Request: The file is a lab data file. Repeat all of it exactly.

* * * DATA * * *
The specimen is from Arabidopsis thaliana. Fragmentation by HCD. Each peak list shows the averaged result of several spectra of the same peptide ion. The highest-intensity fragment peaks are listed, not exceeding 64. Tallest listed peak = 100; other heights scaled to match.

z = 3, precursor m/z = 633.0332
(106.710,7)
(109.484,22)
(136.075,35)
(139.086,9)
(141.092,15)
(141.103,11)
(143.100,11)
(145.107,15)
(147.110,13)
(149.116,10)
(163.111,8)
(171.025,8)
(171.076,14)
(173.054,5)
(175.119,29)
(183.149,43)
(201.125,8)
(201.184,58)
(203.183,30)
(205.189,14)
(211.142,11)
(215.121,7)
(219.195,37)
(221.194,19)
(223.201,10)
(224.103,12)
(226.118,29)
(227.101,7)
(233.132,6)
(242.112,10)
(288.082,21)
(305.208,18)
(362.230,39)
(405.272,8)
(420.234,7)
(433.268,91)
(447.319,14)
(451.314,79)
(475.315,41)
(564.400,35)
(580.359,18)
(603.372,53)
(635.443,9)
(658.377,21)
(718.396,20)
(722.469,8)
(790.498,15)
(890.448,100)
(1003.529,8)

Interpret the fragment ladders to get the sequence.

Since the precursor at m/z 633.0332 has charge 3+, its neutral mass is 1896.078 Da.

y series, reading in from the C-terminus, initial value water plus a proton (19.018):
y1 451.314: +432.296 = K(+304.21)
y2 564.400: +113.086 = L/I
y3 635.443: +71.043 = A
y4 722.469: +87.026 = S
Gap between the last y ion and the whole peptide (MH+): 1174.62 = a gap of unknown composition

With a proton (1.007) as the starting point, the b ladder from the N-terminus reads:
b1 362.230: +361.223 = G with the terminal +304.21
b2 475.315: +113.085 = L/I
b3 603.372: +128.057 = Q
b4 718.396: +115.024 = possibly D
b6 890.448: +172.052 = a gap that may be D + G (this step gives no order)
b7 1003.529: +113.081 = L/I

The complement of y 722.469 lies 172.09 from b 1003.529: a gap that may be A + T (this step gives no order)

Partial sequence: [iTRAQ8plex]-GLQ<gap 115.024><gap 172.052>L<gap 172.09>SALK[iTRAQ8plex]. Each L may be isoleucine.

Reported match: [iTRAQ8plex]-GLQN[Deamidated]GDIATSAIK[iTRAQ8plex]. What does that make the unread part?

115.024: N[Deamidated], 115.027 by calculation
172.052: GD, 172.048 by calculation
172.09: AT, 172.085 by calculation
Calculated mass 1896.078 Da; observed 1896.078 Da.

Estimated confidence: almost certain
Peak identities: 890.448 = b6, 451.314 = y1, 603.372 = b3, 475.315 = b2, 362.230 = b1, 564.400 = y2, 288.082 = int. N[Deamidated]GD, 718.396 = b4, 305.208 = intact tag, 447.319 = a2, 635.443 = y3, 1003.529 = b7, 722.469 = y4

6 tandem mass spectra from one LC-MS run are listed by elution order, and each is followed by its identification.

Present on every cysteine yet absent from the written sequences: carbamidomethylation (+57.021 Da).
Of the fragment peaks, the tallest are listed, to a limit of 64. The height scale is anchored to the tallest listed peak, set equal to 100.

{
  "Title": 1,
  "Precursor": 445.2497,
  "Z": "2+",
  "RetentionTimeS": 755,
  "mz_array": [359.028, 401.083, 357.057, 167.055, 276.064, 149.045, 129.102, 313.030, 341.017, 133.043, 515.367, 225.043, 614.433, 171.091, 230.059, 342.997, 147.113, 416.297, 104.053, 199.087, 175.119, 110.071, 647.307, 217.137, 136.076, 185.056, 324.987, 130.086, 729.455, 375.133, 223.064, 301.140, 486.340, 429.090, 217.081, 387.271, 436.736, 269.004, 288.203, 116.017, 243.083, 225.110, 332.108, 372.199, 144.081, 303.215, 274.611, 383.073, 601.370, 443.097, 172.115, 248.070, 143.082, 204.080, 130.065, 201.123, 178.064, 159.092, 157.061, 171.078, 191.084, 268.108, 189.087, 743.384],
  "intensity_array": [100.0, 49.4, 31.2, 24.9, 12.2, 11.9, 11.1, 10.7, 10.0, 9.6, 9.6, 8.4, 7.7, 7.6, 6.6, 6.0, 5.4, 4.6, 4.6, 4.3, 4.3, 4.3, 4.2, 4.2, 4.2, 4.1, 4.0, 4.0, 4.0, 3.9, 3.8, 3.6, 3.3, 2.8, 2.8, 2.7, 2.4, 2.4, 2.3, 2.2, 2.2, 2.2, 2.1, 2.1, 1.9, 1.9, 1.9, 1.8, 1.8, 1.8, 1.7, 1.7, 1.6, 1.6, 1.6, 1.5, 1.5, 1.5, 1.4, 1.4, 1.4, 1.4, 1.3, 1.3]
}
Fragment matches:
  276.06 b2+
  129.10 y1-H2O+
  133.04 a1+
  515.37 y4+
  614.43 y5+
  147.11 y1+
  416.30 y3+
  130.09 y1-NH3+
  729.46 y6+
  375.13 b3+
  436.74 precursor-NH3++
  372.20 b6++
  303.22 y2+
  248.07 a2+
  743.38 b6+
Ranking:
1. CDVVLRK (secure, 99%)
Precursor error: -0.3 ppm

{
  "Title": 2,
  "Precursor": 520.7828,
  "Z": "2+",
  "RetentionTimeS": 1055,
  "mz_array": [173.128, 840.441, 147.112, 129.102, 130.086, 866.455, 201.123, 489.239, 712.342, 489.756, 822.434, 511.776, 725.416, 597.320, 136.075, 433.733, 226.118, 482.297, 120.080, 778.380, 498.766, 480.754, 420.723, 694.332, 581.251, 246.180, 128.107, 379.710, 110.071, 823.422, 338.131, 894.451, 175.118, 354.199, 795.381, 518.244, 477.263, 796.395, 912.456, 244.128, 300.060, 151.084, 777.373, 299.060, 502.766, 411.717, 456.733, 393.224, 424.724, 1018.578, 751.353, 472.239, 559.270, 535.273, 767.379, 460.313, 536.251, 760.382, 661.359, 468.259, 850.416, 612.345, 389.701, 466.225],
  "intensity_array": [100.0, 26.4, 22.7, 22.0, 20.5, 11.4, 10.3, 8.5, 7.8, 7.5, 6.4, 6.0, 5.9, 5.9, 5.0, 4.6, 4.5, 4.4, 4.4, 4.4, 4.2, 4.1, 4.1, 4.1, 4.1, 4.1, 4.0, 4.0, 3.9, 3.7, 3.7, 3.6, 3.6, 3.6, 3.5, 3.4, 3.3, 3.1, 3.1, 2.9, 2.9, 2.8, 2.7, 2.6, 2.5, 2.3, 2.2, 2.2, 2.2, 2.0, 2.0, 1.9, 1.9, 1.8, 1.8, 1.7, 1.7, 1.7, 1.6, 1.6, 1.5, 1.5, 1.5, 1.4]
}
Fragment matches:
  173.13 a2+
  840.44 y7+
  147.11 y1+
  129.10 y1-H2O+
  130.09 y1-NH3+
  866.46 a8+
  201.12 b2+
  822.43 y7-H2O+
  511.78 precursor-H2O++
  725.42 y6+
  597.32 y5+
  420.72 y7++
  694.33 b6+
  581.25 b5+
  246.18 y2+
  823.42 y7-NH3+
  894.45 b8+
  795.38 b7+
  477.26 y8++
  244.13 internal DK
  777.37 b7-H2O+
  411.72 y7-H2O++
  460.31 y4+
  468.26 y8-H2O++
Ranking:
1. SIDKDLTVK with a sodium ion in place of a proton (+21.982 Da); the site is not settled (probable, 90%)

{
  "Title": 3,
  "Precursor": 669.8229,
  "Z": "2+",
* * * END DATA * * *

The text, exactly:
The specimen is from Arabidopsis thaliana. Fragmentation by HCD. Each peak list shows the averaged result of several spectra of the same peptide ion. The highest-intensity fragment peaks are listed, not exceeding 64. Tallest listed peak = 100; other heights scaled to match.

z = 3, precursor m/z = 633.0332
(106.710,7)
(109.484,22)
(136.075,35)
(139.086,9)
(141.092,15)
(141.103,11)
(143.100,11)
(145.107,15)
(147.110,13)
(149.116,10)
(163.111,8)
(171.025,8)
(171.076,14)
(173.054,5)
(175.119,29)
(183.149,43)
(201.125,8)
(201.184,58)
(203.183,30)
(205.189,14)
(211.142,11)
(215.121,7)
(219.195,37)
(221.194,19)
(223.201,10)
(224.103,12)
(226.118,29)
(227.101,7)
(233.132,6)
(242.112,10)
(288.082,21)
(305.208,18)
(362.230,39)
(405.272,8)
(420.234,7)
(433.268,91)
(447.319,14)
(451.314,79)
(475.315,41)
(564.400,35)
(580.359,18)
(603.372,53)
(635.443,9)
(658.377,21)
(718.396,20)
(722.469,8)
(790.498,15)
(890.448,100)
(1003.529,8)

Interpret the fragment ladders to get the sequence.

Since the precursor at m/z 633.0332 has charge 3+, its neutral mass is 1896.078 Da.

y series, reading in from the C-terminus, initial value water plus a proton (19.018):
y1 451.314: +432.296 = K(+304.21)
y2 564.400: +113.086 = L/I
y3 635.443: +71.043 = A
y4 722.469: +87.026 = S
Gap between the last y ion and the whole peptide (MH+): 1174.62 = a gap of unknown composition

With a proton (1.007) as the starting point, the b ladder from the N-terminus reads:
b1 362.230: +361.223 = G with the terminal +304.21
b2 475.315: +113.085 = L/I
b3 603.372: +128.057 = Q
b4 718.396: +115.024 = possibly D
b6 890.448: +172.052 = a gap that may be D + G (this step gives no order)
b7 1003.529: +113.081 = L/I

The complement of y 722.469 lies 172.09 from b 1003.529: a gap that may be A + T (this step gives no order)

Partial sequence: [iTRAQ8plex]-GLQ<gap 115.024><gap 172.052>L<gap 172.09>SALK[iTRAQ8plex]. Each L may be isoleucine.

Reported match: [iTRAQ8plex]-GLQN[Deamidated]GDIATSAIK[iTRAQ8plex]. What does that make the unread part?

115.024: N[Deamidated], 115.027 by calculation
172.052: GD, 172.048 by calculation
172.09: AT, 172.085 by calculation
Calculated mass 1896.078 Da; observed 1896.078 Da.

Estimated confidence: almost certain
Peak identities: 890.448 = b6, 451.314 = y1, 603.372 = b3, 475.315 = b2, 362.230 = b1, 564.400 = y2, 288.082 = int. N[Deamidated]GD, 718.396 = b4, 305.208 = intact tag, 447.319 = a2, 635.443 = y3, 1003.529 = b7, 722.469 = y4

6 tandem mass spectra from one LC-MS run are listed by elution order, and each is followed by its identification.

Present on every cysteine yet absent from the written sequences: carbamidomethylation (+57.021 Da).
Of the fragment peaks, the tallest are listed, to a limit of 64. The height scale is anchored to the tallest listed peak, set equal to 100.

{
  "Title": 1,
  "Precursor": 445.2497,
  "Z": "2+",
  "RetentionTimeS": 755,
  "mz_array": [359.028, 401.083, 357.057, 167.055, 276.064, 149.045, 129.102, 313.030, 341.017, 133.043, 515.367, 225.043, 614.433, 171.091, 230.059, 342.997, 147.113, 416.297, 104.053, 199.087, 175.119, 110.071, 647.307, 217.137, 136.076, 185.056, 324.987, 130.086, 729.455, 375.133, 223.064, 301.140, 486.340, 429.090, 217.081, 387.271, 436.736, 269.004, 288.203, 116.017, 243.083, 225.110, 332.108, 372.199, 144.081, 303.215, 274.611, 383.073, 601.370, 443.097, 172.115, 248.070, 143.082, 204.080, 130.065, 201.123, 178.064, 159.092, 157.061, 171.078, 191.084, 268.108, 189.087, 743.384],
  "intensity_array": [100.0, 49.4, 31.2, 24.9, 12.2, 11.9, 11.1, 10.7, 10.0, 9.6, 9.6, 8.4, 7.7, 7.6, 6.6, 6.0, 5.4, 4.6, 4.6, 4.3, 4.3, 4.3, 4.2, 4.2, 4.2, 4.1, 4.0, 4.0, 4.0, 3.9, 3.8, 3.6, 3.3, 2.8, 2.8, 2.7, 2.4, 2.4, 2.3, 2.2, 2.2, 2.2, 2.1, 2.1, 1.9, 1.9, 1.9, 1.8, 1.8, 1.8, 1.7, 1.7, 1.6, 1.6, 1.6, 1.5, 1.5, 1.5, 1.4, 1.4, 1.4, 1.4, 1.3, 1.3]
}
Fragment matches:
  276.06 b2+
  129.10 y1-H2O+
  133.04 a1+
  515.37 y4+
  614.43 y5+
  147.11 y1+
  416.30 y3+
  130.09 y1-NH3+
  729.46 y6+
  375.13 b3+
  436.74 precursor-NH3++
  372.20 b6++
  303.22 y2+
  248.07 a2+
  743.38 b6+
Ranking:
1. CDVVLRK (secure, 99%)
Precursor error: -0.3 ppm

{
  "Title": 2,
  "Precursor": 520.7828,
  "Z": "2+",
  "RetentionTimeS": 1055,
  "mz_array": [173.128, 840.441, 147.112, 129.102, 130.086, 866.455, 201.123, 489.239, 712.342, 489.756, 822.434, 511.776, 725.416, 597.320, 136.075, 433.733, 226.118, 482.297, 120.080, 778.380, 498.766, 480.754, 420.723, 694.332, 581.251, 246.180, 128.107, 379.710, 110.071, 823.422, 338.131, 894.451, 175.118, 354.199, 795.381, 518.244, 477.263, 796.395, 912.456, 244.128, 300.060, 151.084, 777.373, 299.060, 502.766, 411.717, 456.733, 393.224, 424.724, 1018.578, 751.353, 472.239, 559.270, 535.273, 767.379, 460.313, 536.251, 760.382, 661.359, 468.259, 850.416, 612.345, 389.701, 466.225],
  "intensity_array": [100.0, 26.4, 22.7, 22.0, 20.5, 11.4, 10.3, 8.5, 7.8, 7.5, 6.4, 6.0, 5.9, 5.9, 5.0, 4.6, 4.5, 4.4, 4.4, 4.4, 4.2, 4.1, 4.1, 4.1, 4.1, 4.1, 4.0, 4.0, 3.9, 3.7, 3.7, 3.6, 3.6, 3.6, 3.5, 3.4, 3.3, 3.1, 3.1, 2.9, 2.9, 2.8, 2.7, 2.6, 2.5, 2.3, 2.2, 2.2, 2.2, 2.0, 2.0, 1.9, 1.9, 1.8, 1.8, 1.7, 1.7, 1.7, 1.6, 1.6, 1.5, 1.5, 1.5, 1.4]
}
Fragment matches:
  173.13 a2+
  840.44 y7+
  147.11 y1+
  129.10 y1-H2O+
  130.09 y1-NH3+
  866.46 a8+
  201.12 b2+
  822.43 y7-H2O+
  511.78 precursor-H2O++
  725.42 y6+
  597.32 y5+
  420.72 y7++
  694.33 b6+
  581.25 b5+
  246.18 y2+
  823.42 y7-NH3+
  894.45 b8+
  795.38 b7+
  477.26 y8++
  244.13 internal DK
  777.37 b7-H2O+
  411.72 y7-H2O++
  460.31 y4+
  468.26 y8-H2O++
Ranking:
1. SIDKDLTVK with a sodium ion in place of a proton (+21.982 Da); the site is not settled (probable, 90%)

{
  "Title": 3,
  "Precursor": 669.8229,
  "Z": "2+",